Super Bowl XLV in Arlington, Texas – February 6, 2011

Super Bowl Sunday

On Super Bowl Sunday, millions of American’s eat gluttonous amounts of food, binge-watch TV commercials, and enjoy a halftime show of epic proportions (or disappointments.) Oh, and I think there’s a football game going on, too.

Back in 2011, Arlington was thrust into the sports spotlight when we hosted Super Bowl XLV. It’s been ten years since the Super Bowl party came to Arlington. Let’s look back at one of the largest events to ever grace our humble little town.

Arlington City Limits

Dallas Cowboys & Cowboys Stadium

Arlington has a professional football team. Well, sort of. The NFL’s Dallas Cowboys play here. 

The Dallas Cowboys left Dallas in 1971, their last year at Cotton Bowl stadium. After that, the Cowboys played at Texas Stadium in Irving, a suburb near Dallas. 

In 2009, Arlington became the Cowboys’ new home. Naturally, with a new home came a new stadium. Cowboys Stadium, sometimes “affectionately” called Jerry World for Team Owner Jerry Jones, is pretty big. It was pretty expensive, too. (No one calls it AT&T Stadium, not even the locals. Sorry, AT&T!)

Cowboys Stadium is the third-largest stadium in Texas, behind two college football stadiums. (Yeah, football is big in Texas.) Cowboys Stadium cost around $1.2 billion, making it one of the world’s most expensive stadiums. It has a retractable roof, and it’s one of the largest domed stadiums in the world. The jumbotron hanging from the rafters stretches from one 20-yard line to the other, a distance of 180 feet. It supposedly weighs over a million pounds and costs more than the entire Texas Stadium did when it was built.

September 2009 saw the Cowboys’ first regular-season game at the stadium. But planning and anticipation were already underway for the Super Bowl that would arrive less than eighteen months later.

Snow and cold weather for the Super Bowl

North Texas generally has mild winters. We seldom get snow. Arlington’s average high in February is 59 degrees. But in the week leading up to the Super Bowl, DFW Airport in Dallas had four days of measurable snowfall. Some days didn’t get above freezing. There was bitter, record-setting cold weather, snow, and ice. It certainly wasn’t ideal conditions for thousands of tourists to visit the area. The weather put a slight damper on the festivities, and some events got cancelled or trimmed down, but the Super Bowl spirit carried on. It was the first Super Bowl for North Texas, so we had to make the most of it. The show must go on, right?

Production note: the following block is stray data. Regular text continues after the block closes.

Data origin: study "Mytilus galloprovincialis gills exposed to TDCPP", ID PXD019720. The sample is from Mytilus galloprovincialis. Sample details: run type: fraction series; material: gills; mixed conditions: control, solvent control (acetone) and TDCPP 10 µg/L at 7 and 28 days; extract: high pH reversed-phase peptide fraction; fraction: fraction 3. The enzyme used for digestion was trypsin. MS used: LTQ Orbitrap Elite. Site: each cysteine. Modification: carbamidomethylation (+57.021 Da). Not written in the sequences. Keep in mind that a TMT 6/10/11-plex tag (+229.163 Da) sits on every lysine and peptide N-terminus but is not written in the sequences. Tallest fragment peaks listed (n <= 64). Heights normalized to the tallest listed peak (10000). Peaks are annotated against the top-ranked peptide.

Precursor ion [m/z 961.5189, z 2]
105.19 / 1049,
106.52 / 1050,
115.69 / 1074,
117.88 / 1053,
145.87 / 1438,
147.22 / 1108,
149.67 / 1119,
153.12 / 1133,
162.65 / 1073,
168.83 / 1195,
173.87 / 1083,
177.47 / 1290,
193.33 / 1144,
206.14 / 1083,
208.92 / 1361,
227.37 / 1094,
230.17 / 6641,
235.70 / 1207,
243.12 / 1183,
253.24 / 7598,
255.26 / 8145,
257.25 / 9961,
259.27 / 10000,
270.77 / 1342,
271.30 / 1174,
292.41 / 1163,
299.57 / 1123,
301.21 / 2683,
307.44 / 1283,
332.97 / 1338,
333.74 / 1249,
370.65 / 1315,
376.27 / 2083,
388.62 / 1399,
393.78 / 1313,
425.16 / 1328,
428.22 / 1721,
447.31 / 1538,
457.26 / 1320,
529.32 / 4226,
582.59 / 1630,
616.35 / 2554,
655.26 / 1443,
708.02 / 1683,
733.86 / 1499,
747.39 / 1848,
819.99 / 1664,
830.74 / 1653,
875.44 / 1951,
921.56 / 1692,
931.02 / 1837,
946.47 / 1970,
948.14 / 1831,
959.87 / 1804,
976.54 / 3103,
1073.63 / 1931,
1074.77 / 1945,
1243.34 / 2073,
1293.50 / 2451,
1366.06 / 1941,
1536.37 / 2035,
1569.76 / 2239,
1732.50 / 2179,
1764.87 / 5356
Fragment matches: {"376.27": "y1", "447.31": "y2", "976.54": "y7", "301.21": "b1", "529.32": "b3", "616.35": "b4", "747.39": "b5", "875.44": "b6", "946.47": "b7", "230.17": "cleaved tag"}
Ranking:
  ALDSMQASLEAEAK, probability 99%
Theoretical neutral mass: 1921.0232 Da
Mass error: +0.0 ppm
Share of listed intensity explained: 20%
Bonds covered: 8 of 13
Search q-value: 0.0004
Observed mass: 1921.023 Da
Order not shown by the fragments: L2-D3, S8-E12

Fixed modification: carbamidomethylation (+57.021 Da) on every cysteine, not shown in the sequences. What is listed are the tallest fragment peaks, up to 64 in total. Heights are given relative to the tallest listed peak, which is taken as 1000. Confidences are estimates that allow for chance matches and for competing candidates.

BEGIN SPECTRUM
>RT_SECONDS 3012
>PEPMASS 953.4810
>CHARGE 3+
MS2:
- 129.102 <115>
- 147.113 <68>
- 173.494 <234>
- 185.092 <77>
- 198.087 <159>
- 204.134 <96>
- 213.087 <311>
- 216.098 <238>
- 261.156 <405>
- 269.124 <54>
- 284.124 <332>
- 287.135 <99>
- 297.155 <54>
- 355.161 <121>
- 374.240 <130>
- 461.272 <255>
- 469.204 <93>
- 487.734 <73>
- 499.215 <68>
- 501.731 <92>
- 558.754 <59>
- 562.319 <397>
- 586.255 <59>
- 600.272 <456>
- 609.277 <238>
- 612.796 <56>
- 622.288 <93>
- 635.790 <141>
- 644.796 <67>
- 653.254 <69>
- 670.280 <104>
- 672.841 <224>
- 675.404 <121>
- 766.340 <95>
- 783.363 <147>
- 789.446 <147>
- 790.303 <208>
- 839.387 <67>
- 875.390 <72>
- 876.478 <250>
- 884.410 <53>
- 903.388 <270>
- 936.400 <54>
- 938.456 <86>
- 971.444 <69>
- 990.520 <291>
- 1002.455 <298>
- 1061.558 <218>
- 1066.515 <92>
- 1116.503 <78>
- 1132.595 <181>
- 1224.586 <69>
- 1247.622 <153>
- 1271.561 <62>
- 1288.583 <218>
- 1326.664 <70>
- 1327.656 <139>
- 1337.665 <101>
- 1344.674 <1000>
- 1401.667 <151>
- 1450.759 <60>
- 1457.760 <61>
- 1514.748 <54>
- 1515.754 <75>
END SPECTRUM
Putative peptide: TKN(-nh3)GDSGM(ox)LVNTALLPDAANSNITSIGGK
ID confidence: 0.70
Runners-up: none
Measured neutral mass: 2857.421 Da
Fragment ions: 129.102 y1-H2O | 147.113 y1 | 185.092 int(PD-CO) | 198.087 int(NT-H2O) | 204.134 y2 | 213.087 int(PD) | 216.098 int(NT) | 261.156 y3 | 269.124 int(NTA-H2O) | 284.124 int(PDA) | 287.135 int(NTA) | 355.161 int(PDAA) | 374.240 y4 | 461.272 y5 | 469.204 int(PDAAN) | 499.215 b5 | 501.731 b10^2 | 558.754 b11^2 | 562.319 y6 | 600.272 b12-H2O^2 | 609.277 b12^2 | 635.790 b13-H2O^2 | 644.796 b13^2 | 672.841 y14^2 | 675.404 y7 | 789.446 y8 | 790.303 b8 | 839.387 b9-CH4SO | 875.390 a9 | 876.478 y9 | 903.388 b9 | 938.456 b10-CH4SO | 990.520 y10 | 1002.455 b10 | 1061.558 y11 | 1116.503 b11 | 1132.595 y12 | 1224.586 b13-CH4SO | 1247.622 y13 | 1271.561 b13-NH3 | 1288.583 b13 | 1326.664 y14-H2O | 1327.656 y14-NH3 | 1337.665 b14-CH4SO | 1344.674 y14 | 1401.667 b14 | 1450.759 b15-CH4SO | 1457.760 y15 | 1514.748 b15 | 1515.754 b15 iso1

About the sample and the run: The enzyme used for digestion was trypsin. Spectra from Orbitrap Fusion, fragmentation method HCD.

Super Bowl XLV – game recap

The show went on despite the weather. Super Bowl XLV featured the Pittsburgh Steelers against the Green Bay Packers. An audience of 103,219 packed Cowboys Stadium. An average of 111 million watched it on TV, which at the time was a record.

The Packers scored a touchdown late in the first quarter. Soon after, an interception made the score 14-0. The Packers led 21-10 at halftime. The Steelers outscored the Packers in the second half, but it wasn’t enough.

Green Bay won the game 31-25 for their 4th Super Bowl Championship. Packers quarterback Aaron Rodgers was the game MVP.

Super Bowl XLV: Steelers vs. Packers highlights

National anthem, halftime show, and TV commercials

Christina Aguilera sang the national anthem. The Halftime Show featured The Black Eyed Peas, with guest appearances by Usher and Slash. It wasn’t my favorite halftime show but it could have been worse.